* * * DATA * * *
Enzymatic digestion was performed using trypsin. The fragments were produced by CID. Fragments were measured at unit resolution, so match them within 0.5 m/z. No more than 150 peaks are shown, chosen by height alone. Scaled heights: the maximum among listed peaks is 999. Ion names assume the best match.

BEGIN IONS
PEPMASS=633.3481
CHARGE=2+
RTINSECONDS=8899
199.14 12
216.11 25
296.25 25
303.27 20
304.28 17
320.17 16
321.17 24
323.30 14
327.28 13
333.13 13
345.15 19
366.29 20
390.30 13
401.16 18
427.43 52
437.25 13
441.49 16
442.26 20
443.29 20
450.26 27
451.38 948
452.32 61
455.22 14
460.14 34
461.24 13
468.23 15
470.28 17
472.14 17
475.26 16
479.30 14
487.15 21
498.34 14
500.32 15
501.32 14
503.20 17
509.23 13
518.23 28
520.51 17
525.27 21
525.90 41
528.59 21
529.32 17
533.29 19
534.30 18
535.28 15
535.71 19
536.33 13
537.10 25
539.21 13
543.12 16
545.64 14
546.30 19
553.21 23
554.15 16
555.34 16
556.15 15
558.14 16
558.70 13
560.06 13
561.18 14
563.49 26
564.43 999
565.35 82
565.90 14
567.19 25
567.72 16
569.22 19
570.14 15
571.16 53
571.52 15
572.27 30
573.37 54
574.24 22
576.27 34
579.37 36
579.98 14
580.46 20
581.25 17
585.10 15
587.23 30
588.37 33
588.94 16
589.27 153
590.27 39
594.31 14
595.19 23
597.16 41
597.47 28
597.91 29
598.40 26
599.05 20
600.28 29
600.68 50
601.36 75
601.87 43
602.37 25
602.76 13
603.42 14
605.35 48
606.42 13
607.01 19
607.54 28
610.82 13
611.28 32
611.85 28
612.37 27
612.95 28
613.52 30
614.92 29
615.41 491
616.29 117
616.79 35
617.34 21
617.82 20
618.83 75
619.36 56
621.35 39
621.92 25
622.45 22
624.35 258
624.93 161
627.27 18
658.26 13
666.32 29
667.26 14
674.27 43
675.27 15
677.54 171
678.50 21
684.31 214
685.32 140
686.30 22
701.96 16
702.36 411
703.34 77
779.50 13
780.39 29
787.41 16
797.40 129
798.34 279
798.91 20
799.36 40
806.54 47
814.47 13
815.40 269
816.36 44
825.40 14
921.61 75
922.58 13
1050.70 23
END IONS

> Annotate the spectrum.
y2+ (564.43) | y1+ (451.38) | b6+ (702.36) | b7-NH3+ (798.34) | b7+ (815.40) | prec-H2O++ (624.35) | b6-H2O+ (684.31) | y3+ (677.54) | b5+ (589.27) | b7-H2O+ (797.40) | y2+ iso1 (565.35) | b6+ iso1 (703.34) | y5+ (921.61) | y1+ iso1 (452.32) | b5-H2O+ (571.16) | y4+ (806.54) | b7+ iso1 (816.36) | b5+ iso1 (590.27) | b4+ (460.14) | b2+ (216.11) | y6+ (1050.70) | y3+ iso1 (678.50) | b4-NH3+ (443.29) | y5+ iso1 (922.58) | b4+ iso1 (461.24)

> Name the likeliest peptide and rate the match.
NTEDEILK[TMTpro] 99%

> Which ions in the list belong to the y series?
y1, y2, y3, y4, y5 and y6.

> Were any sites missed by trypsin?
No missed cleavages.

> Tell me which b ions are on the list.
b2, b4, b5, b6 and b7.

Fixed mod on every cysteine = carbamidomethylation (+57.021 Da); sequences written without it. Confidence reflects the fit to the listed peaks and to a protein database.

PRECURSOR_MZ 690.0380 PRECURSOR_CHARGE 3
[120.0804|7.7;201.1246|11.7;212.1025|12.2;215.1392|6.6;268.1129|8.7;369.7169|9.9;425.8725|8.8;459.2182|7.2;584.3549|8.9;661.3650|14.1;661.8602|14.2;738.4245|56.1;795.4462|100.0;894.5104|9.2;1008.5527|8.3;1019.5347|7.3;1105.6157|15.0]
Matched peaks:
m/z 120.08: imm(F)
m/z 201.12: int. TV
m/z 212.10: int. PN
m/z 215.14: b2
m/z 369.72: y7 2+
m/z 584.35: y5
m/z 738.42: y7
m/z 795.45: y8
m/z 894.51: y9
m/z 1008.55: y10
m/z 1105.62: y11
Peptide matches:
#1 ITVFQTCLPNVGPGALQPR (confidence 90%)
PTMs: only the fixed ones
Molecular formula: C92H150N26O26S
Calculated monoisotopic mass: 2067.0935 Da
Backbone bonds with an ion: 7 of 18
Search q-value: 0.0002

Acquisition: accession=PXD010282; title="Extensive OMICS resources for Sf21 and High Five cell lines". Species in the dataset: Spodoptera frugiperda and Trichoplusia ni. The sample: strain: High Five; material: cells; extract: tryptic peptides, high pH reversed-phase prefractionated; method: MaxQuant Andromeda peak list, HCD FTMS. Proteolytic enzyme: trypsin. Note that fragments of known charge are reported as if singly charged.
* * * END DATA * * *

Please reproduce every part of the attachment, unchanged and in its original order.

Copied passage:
Enzymatic digestion was performed using trypsin. The fragments were produced by CID. Fragments were measured at unit resolution, so match them within 0.5 m/z. No more than 150 peaks are shown, chosen by height alone. Scaled heights: the maximum among listed peaks is 999. Ion names assume the best match.

BEGIN IONS
PEPMASS=633.3481
CHARGE=2+
RTINSECONDS=8899
199.14 12
216.11 25
296.25 25
303.27 20
304.28 17
320.17 16
321.17 24
323.30 14
327.28 13
333.13 13
345.15 19
366.29 20
390.30 13
401.16 18
427.43 52
437.25 13
441.49 16
442.26 20
443.29 20
450.26 27
451.38 948
452.32 61
455.22 14
460.14 34
461.24 13
468.23 15
470.28 17
472.14 17
475.26 16
479.30 14
487.15 21
498.34 14
500.32 15
501.32 14
503.20 17
509.23 13
518.23 28
520.51 17
525.27 21
525.90 41
528.59 21
529.32 17
533.29 19
534.30 18
535.28 15
535.71 19
536.33 13
537.10 25
539.21 13
543.12 16
545.64 14
546.30 19
553.21 23
554.15 16
555.34 16
556.15 15
558.14 16
558.70 13
560.06 13
561.18 14
563.49 26
564.43 999
565.35 82
565.90 14
567.19 25
567.72 16
569.22 19
570.14 15
571.16 53
571.52 15
572.27 30
573.37 54
574.24 22
576.27 34
579.37 36
579.98 14
580.46 20
581.25 17
585.10 15
587.23 30
588.37 33
588.94 16
589.27 153
590.27 39
594.31 14
595.19 23
597.16 41
597.47 28
597.91 29
598.40 26
599.05 20
600.28 29
600.68 50
601.36 75
601.87 43
602.37 25
602.76 13
603.42 14
605.35 48
606.42 13
607.01 19
607.54 28
610.82 13
611.28 32
611.85 28
612.37 27
612.95 28
613.52 30
614.92 29
615.41 491
616.29 117
616.79 35
617.34 21
617.82 20
618.83 75
619.36 56
621.35 39
621.92 25
622.45 22
624.35 258
624.93 161
627.27 18
658.26 13
666.32 29
667.26 14
674.27 43
675.27 15
677.54 171
678.50 21
684.31 214
685.32 140
686.30 22
701.96 16
702.36 411
703.34 77
779.50 13
780.39 29
787.41 16
797.40 129
798.34 279
798.91 20
799.36 40
806.54 47
814.47 13
815.40 269
816.36 44
825.40 14
921.61 75
922.58 13
1050.70 23
END IONS

> Annotate the spectrum.
y2+ (564.43) | y1+ (451.38) | b6+ (702.36) | b7-NH3+ (798.34) | b7+ (815.40) | prec-H2O++ (624.35) | b6-H2O+ (684.31) | y3+ (677.54) | b5+ (589.27) | b7-H2O+ (797.40) | y2+ iso1 (565.35) | b6+ iso1 (703.34) | y5+ (921.61) | y1+ iso1 (452.32) | b5-H2O+ (571.16) | y4+ (806.54) | b7+ iso1 (816.36) | b5+ iso1 (590.27) | b4+ (460.14) | b2+ (216.11) | y6+ (1050.70) | y3+ iso1 (678.50) | b4-NH3+ (443.29) | y5+ iso1 (922.58) | b4+ iso1 (461.24)

> Name the likeliest peptide and rate the match.
NTEDEILK[TMTpro] 99%

> Which ions in the list belong to the y series?
y1, y2, y3, y4, y5 and y6.

> Were any sites missed by trypsin?
No missed cleavages.

> Tell me which b ions are on the list.
b2, b4, b5, b6 and b7.

Fixed mod on every cysteine = carbamidomethylation (+57.021 Da); sequences written without it. Confidence reflects the fit to the listed peaks and to a protein database.

PRECURSOR_MZ 690.0380 PRECURSOR_CHARGE 3
[120.0804|7.7;201.1246|11.7;212.1025|12.2;215.1392|6.6;268.1129|8.7;369.7169|9.9;425.8725|8.8;459.2182|7.2;584.3549|8.9;661.3650|14.1;661.8602|14.2;738.4245|56.1;795.4462|100.0;894.5104|9.2;1008.5527|8.3;1019.5347|7.3;1105.6157|15.0]
Matched peaks:
m/z 120.08: imm(F)
m/z 201.12: int. TV
m/z 212.10: int. PN
m/z 215.14: b2
m/z 369.72: y7 2+
m/z 584.35: y5
m/z 738.42: y7
m/z 795.45: y8
m/z 894.51: y9
m/z 1008.55: y10
m/z 1105.62: y11
Peptide matches:
#1 ITVFQTCLPNVGPGALQPR (confidence 90%)
PTMs: only the fixed ones
Molecular formula: C92H150N26O26S
Calculated monoisotopic mass: 2067.0935 Da
Backbone bonds with an ion: 7 of 18
Search q-value: 0.0002

Acquisition: accession=PXD010282; title="Extensive OMICS resources for Sf21 and High Five cell lines". Species in the dataset: Spodoptera frugiperda and Trichoplusia ni. The sample: strain: High Five; material: cells; extract: tryptic peptides, high pH reversed-phase prefractionated; method: MaxQuant Andromeda peak list, HCD FTMS. Proteolytic enzyme: trypsin. Note that fragments of known charge are reported as if singly charged.